What was old is new again. One of America’s two oldest continuously operated soccer teams has changed hands. The Post and Courier broke the news about the sale of the Charleston Battery on Monday. After more than 20 years as principle owner of the Battery, Tony Bakker has passed the reins to B Sports Entertainment. The sale, which is part of growing interest by investors in lower-division soccer, could spark a renewed vigor for the venerable club.
Eric Bowman, a local entrepreneur, is at the head of B Sports Entertainment. Bowman was once a varsity football player at the United States Naval Academy before beginning a career in software development. Bowman helped to found SPARC, Teamphoria, and Infinite Takes, all companies in the Charleston area.
Many aspects of the Battery will remain the same under B Sports Entertainment, including the coach, general manager, and a significant core of players returning from the 2015 playoff team. Fans, though, are sure to notice several changes designed improve their experience on game day and beyond.
“We’re working on new ways of communicating with fans, telling stories, and bringing people closer to the action than ever before. We’re reviewing everything from our marketing to our merchandising,” said Dan Conover, Battery Director of Marketing and Communications. “We’re part of a larger company now, and the expectation is that we need to shoot for a higher standard.”
Enhancements will be made at MUSC Health Stadium, one of the iconic stadiums in American soccer at any level. The team plans to install a 3,000-square-foot video screen in the south end of the stadium by spring. The stadium’s audio system will undergo a complete overhaul. Wifi capacity in the stadium will be upgraded.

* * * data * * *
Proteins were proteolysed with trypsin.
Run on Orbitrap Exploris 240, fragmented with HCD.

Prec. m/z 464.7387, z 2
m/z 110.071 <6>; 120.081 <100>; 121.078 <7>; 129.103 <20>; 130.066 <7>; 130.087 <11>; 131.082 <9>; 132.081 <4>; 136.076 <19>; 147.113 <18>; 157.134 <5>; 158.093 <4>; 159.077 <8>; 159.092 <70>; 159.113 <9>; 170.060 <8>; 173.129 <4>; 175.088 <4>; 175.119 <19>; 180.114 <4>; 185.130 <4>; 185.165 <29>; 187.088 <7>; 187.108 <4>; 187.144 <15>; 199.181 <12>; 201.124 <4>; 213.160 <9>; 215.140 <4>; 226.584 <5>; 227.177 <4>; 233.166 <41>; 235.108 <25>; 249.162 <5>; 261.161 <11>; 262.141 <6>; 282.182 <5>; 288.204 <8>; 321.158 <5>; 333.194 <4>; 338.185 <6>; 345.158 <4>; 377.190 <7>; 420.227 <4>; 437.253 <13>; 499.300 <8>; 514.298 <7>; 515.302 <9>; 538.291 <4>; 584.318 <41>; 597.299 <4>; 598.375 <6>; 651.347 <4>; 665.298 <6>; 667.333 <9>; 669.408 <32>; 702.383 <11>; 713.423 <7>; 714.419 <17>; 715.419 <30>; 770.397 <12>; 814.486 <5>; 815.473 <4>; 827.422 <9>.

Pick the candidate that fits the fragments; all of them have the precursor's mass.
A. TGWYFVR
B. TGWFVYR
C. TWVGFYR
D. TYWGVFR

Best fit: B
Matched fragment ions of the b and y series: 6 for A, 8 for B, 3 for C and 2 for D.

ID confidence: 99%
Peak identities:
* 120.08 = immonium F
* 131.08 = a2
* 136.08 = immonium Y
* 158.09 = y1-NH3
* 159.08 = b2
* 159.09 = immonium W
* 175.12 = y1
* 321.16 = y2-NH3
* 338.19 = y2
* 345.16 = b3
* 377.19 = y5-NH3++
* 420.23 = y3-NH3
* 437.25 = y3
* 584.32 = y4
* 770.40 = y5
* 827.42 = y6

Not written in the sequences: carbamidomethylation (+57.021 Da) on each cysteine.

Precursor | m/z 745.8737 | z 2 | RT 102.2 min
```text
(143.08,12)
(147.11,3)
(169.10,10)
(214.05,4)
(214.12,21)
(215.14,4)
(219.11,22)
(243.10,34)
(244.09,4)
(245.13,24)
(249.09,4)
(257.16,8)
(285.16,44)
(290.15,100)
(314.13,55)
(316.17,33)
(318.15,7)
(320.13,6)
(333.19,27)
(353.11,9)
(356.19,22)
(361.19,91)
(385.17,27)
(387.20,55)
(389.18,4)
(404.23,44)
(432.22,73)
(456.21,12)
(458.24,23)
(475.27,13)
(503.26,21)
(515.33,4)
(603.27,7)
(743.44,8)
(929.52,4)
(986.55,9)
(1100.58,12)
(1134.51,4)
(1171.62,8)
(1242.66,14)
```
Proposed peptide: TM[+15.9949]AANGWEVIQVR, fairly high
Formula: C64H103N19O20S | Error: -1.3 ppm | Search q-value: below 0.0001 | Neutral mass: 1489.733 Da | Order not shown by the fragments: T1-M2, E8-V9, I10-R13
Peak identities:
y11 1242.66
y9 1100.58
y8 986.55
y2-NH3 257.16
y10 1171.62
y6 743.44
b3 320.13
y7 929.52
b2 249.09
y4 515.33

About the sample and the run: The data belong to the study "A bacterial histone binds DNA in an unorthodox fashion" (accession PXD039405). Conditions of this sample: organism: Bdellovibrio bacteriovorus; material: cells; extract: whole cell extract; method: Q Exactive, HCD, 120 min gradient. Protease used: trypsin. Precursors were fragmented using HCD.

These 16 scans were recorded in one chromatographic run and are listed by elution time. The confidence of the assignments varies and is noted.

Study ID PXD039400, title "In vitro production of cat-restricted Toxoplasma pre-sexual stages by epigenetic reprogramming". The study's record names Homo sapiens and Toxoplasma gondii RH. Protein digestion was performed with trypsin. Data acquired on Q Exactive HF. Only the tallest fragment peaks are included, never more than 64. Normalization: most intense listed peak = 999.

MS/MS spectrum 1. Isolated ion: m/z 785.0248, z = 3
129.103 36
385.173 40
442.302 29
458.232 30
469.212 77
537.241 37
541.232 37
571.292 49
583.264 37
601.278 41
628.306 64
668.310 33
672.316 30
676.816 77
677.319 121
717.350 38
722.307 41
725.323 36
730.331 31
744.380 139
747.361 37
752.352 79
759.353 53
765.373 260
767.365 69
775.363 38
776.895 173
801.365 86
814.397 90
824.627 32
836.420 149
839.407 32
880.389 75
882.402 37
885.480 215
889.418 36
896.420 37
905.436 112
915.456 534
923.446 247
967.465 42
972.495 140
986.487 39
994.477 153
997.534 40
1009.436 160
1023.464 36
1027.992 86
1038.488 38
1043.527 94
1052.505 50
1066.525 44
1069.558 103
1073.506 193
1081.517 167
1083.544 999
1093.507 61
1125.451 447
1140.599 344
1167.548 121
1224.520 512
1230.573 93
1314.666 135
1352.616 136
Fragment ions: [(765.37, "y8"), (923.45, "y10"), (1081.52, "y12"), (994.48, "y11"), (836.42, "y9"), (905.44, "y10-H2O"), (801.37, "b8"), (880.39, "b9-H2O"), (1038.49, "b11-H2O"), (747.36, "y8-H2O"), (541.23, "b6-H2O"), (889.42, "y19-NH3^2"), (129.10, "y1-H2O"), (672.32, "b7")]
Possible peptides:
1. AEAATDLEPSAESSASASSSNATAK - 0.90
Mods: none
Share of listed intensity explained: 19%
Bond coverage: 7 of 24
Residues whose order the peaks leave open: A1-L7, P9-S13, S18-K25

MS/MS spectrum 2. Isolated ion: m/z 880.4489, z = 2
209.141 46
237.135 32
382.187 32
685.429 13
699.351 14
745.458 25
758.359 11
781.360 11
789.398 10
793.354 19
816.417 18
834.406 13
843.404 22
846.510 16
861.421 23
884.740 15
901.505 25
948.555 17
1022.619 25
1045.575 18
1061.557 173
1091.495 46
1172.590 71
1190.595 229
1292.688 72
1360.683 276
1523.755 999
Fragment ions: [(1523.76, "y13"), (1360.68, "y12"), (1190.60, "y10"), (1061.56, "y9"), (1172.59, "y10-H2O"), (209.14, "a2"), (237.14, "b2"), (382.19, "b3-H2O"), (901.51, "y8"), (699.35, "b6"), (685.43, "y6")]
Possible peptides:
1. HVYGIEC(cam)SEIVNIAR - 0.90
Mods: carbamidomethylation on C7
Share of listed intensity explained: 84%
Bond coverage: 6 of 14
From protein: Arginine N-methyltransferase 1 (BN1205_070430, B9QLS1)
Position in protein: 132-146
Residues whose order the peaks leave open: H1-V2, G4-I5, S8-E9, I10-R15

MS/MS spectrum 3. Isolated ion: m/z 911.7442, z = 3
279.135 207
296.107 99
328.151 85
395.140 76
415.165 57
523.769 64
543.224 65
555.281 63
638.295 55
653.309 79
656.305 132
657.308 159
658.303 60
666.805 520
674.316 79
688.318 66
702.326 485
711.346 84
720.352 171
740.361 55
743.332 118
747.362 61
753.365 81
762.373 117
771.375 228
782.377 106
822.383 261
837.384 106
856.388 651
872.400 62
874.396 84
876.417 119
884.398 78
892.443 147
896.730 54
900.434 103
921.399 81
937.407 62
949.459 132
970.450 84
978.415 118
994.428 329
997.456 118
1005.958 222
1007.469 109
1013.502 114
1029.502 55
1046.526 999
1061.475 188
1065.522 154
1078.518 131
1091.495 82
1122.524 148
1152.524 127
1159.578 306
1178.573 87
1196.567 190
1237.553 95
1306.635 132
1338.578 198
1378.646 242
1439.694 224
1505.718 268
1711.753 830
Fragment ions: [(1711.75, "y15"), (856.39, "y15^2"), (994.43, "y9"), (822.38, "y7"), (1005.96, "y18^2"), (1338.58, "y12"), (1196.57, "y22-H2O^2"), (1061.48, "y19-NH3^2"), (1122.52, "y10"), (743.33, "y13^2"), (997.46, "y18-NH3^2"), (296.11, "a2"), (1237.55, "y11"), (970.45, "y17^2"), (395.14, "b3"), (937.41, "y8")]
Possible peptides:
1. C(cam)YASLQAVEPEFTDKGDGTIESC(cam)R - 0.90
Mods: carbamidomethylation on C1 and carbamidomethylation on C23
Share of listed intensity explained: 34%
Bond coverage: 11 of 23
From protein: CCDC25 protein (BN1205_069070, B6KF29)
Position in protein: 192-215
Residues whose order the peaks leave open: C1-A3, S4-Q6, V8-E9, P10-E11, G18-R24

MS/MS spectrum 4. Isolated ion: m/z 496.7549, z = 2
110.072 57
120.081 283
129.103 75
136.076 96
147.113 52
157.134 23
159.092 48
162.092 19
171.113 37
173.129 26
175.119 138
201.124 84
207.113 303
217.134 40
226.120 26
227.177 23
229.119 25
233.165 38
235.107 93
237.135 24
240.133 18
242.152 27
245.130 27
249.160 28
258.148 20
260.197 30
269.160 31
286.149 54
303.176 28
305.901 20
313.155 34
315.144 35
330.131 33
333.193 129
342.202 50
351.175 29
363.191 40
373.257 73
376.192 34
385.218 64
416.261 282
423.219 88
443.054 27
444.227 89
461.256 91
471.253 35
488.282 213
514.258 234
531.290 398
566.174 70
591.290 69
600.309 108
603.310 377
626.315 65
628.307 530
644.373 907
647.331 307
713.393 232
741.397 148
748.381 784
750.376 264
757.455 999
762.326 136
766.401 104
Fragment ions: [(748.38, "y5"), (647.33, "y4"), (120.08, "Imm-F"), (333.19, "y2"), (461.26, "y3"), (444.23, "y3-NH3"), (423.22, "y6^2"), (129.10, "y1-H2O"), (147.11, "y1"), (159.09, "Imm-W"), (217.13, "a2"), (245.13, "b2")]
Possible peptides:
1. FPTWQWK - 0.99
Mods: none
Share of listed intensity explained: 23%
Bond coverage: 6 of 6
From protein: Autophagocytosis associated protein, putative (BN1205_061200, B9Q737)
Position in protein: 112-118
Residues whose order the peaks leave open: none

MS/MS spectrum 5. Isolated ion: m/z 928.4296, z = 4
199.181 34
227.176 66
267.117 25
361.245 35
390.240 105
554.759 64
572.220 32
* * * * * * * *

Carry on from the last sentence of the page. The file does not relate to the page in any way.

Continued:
“And then we’re also looking at improvements to signage, to match day staffing, and to little things that touch fans – making the box office ticketing more reliable, improving concessions and the Pro Shop, etc,” Conover said.
The ownership group led by Bakker met USSF Division II standards for financial viability. This will not change under B Sports Entertainment, which was approved as an ownership group by the USL. The transfer of ownership, though, should be viewed in a larger context that the USL’s desire to transition from Division III to Division II.
The sale of the Battery is part of a bigger story that should cause fans of lower-division soccer, not solely those in the South Carolina Lowcountry, to undulate with excitement from their cores. Intelligent business people are purchasing stakes in American soccer clubs that do not participate in MLS, and have no reasonable expectations to participate in Division I in the near future.
Charleston is the third franchise in the USL in the past several weeks to be involved in change in ownership of some type. David and Wendy Dworkin, part owners of the Sacramento Kings in the NBA, purchased the Rochester Rhinos. A group of investors led by music mogul, Diplo, invested in a minority share of ownership in Arizona United SC.
This type of investment cannot simply be motivated by the prestige of owning a lower-division soccer team. Surely, the new owners must harbor some appreciation for the game, but they also expect a return on investment. That they believe a profit can be made in the lower-divisions in America is a harbinger of continued growth and prosperity of the sport in this country.